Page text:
TTI’s Urban Mobility Scorecard, the first issued since 2012, found the average auto commuter in the Washington area spends 82 hours a year sitting in traffic. The region was ranked at the top — or the bottom, if you are sick of gridlock — in the 2012 report, too.

Tim Lomax, one of the report’s authors, said expanding road capacity is only one of their proposed remedies for reducing congestion, which also include additional transit investment combined with denser real estate development.

“I certainly agree with that. I just don’t see that our report should reflect their preferences about what the solutions ought to be,” said Lomax in response to the coalition’s criticisms.

The transit advocates sought to poke holes in TTI’s research, pointing out that the report ranks “the cities with the strongest transit systems the worst on congestion, ignoring the much lower automobile commute mode shares in the transit cities, and therefore the lower per-commuter congestion delays,” a statement said.

Accounting for population increases

In an interview with WAMU 88.5, Posorske said the report ignores long-term trends that demonstrate driving has either declined or leveled off.

“In D.C. we’ve got 83,000 new residents in the last decade. Over that time, commute times for D.C. residents have stayed consistent. We’ve had 83,000 new residents who, by and large, do not own cars, who take transit, walk, or bike to work,” he said.

“If you move over to Arlington, from 1996 to last year we saw significant decreases in total traffic on some major arteries in Arlington,” Posorske added. “And this is at a time when they’ve added millions of square feet of new development and added 50,000 residents.”

In response to the coalition’s criticism, Lomax conceded the report’s methodology does not take into account non-car commuting modes.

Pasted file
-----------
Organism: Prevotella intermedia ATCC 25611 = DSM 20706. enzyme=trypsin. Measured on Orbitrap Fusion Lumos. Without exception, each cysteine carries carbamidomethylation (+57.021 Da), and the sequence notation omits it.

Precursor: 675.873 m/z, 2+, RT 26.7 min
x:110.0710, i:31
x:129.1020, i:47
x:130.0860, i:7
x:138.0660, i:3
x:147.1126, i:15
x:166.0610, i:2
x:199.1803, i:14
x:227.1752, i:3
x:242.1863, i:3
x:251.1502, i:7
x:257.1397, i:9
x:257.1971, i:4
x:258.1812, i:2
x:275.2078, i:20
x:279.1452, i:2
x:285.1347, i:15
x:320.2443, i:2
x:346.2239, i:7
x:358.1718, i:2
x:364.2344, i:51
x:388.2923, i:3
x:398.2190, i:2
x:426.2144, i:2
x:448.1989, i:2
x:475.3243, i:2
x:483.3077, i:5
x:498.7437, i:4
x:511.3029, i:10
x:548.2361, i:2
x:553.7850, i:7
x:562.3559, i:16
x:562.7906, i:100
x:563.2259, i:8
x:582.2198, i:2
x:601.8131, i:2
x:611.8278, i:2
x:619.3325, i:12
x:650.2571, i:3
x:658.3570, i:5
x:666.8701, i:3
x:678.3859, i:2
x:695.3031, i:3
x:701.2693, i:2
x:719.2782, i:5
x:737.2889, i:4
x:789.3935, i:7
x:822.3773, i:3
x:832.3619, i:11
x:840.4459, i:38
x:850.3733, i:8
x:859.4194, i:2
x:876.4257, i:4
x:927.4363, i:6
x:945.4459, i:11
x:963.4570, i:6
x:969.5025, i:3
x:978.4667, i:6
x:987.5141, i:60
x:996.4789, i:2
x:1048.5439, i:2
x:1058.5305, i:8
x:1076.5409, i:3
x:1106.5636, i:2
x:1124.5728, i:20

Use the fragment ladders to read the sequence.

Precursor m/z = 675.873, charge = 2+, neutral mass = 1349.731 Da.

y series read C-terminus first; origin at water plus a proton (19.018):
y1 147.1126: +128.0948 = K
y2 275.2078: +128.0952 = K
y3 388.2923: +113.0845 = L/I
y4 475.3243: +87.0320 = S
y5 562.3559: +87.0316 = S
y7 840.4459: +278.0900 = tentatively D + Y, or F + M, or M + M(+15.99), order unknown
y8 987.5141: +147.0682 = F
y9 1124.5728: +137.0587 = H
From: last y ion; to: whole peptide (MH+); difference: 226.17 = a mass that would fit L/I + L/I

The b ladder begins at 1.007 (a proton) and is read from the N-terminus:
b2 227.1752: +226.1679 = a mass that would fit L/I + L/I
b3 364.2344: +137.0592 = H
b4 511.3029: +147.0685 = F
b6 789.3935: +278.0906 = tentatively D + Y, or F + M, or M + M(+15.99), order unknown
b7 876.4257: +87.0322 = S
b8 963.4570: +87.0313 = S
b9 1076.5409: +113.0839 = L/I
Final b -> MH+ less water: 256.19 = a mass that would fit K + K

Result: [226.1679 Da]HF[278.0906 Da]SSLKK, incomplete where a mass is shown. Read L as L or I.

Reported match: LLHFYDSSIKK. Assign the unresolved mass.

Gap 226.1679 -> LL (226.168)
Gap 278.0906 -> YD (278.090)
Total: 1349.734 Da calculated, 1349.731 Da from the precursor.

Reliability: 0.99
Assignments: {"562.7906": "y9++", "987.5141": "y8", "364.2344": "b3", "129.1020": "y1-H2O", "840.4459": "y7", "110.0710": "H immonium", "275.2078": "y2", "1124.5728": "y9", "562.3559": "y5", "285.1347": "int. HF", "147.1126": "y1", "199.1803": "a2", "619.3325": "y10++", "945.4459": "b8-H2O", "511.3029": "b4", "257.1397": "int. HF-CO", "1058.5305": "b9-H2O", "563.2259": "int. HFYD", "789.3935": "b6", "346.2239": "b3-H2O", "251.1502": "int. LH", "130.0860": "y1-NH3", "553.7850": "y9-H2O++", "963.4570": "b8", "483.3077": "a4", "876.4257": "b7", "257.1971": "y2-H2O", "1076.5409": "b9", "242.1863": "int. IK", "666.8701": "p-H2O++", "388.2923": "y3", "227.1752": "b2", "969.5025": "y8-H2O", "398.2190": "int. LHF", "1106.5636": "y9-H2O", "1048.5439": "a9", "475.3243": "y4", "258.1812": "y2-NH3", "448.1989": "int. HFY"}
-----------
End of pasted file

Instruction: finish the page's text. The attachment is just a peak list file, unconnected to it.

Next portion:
“They have some good points,” Lomax said. “And they are points that we have included not only in our proposed solutions, but also in terms of our methodology.”

“We have backed away from trying to make estimates of what is happening on the transit side because we don’t have very good transit data. We don’t have good data about how people are walking. So we concentrated on where we have the data,” he said.

Read this on WAMU >> 

D.C. Has Worst Traffic in U.S., Study Says

More jobs and cheaper gasoline come with a big, honking downside: U.S. roads are more clogged than ever now that the recession is in the rearview mirror.

Commuters in Washington, D.C., suffer the most, losing an average of 82 hours a year to rush-hour slowdowns, a new study finds. Los Angeles, San Francisco and New York come next on the list of urban areas with the longest delays.

But the pain reaches across the nation.

Overall, American motorists are stuck in traffic about 5 percent more than they were in 2007, the pre-recession peak, says the report from the Texas A&M Transportation Institute and INRIX Inc., which analyzes traffic data.

D.C. Tops US Traffic Rankings

D.C. ranks number one for time spent in traffic, among all U.S. cities. NBC4 reporter Meagan Fitzgerald has the story on how much gas and time commuters are wasting sitting in traffic. (Published Wednesday, Aug. 26, 2015)